UGLY BOYS by Daniel Isaiah Elder

UGLY BOYS by Daniel Isaiah Elder

We were ugly. We were misfits and we knew it. We wore trench coats because we could hide behind them. We carved a niche for ourselves on the perimeter. We stalked out there like wolves, drawing our anger close about us, forming our own rituals, our own dances. Not that we danced. We moshed. We didn’t care for these grotesque bodies and so we threw them against each other with reckless abandon. We were rigid. We learned to inhabit our fierceness, all the gnashing within us that made it impossible to cleave to the center. All the grief which had its locus in the mirror, where we looked at the beginning and the close of each day and knew without a shiver of a doubt that we were fundamentally and inalterably ugly.

We should have cohered, then. We should have embraced. We should have found solace in each other.

But it was impossible to liberate ourselves from the narrative of being outside. So we remained in the wilderness, together but distant, howling in the void.

We were ugly.

We were boys.


My best friend in high school told me I was ugly. Often.

The thing about being a wolf in a pack out at the fringes is that, unbeknownst to you, belonging comes with a price. A place.

You must take yours.

He did.

He told me I was ugly, and it didn’t hurt. It didn’t hurt because it was our joke.


You are so ugly. You are so ugly!

Ha. Ha. Ha.


My father had an ugly way of looking at the world.

Oh my god, she’s like a car accident. You can’t help but slow down and watch.

How many months pregnant do you think he is, with a belly like that?

I can’t believe they let people go outside looking this way. She should be in jail.

It wasn’t only bodies that disgusted him.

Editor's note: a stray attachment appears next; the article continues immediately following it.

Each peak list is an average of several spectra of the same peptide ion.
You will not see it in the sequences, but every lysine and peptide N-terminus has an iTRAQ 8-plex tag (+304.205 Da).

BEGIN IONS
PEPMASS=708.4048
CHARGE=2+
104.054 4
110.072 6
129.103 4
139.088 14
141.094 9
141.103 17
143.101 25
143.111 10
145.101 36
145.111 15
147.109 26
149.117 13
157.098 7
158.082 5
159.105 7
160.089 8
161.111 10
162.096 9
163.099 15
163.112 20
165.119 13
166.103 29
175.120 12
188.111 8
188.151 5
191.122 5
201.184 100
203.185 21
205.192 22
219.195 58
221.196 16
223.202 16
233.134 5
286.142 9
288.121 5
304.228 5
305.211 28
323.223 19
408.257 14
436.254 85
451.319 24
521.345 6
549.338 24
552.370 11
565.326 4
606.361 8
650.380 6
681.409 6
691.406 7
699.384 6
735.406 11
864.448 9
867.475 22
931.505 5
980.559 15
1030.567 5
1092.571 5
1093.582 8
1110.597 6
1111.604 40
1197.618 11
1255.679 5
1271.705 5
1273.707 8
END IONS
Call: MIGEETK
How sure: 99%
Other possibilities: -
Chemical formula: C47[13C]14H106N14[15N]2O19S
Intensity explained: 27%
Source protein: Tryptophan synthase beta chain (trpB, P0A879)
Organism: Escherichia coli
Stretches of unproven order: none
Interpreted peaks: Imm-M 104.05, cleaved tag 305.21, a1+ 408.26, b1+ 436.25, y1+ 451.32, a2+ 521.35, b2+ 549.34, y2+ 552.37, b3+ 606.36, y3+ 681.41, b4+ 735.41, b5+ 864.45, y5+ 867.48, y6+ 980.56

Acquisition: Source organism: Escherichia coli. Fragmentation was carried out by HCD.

If they wanted to, these people could get themselves out of the gutter. Look at this penny I’ve just picked up. In the Soviet Union we dreamed the streets of America were paved in gold. And just look!


I love to cry. I love to bawl. I love to sob.

There’s nothing like a good ugly cry.

And yet.

Sometimes, when I feel the release coming on, just as that cleansing water rises up within my chest and pulses in my throat—a man opens the door and walks into the room of me and closes the door behind him.

He puts a finger to his lips and the fountain dries.

To an outsider, his might seem a soft gesture.

But we who know, know.

The violence of it all.


My older sisters went to preschool but when it came time for me to go, I refused. I didn’t want to wear clothes.

In one of the few home movies that survive from that time, I am three years old on family vacation in North Carolina, gloriously bared to sun and surf. My father is behind the camera and you can hear both him and my mother asking me if I want to put on some clothes, if I want to put away my pacifier, questions I don’t dignify with answers. I proclaim my name again and again, joyous in the celebration of myself.


Years later I entered my first locker room and found my entire relationship to boy body scraped and mangled. Toothpick! they jeered as I changed as quickly as possible into my gym shorts and shirt. They loomed over me and picked apart the way my ribs thrust forward, the way my navel jutted out. They laughed at the bones of me.





I worked for many years with a medicine woman. Before one ceremony, I shared with the group that I felt myself a fundamentally joyous person. But still, I was dogged by listless sorrow. Some ancient sadness, its provenance a mystery.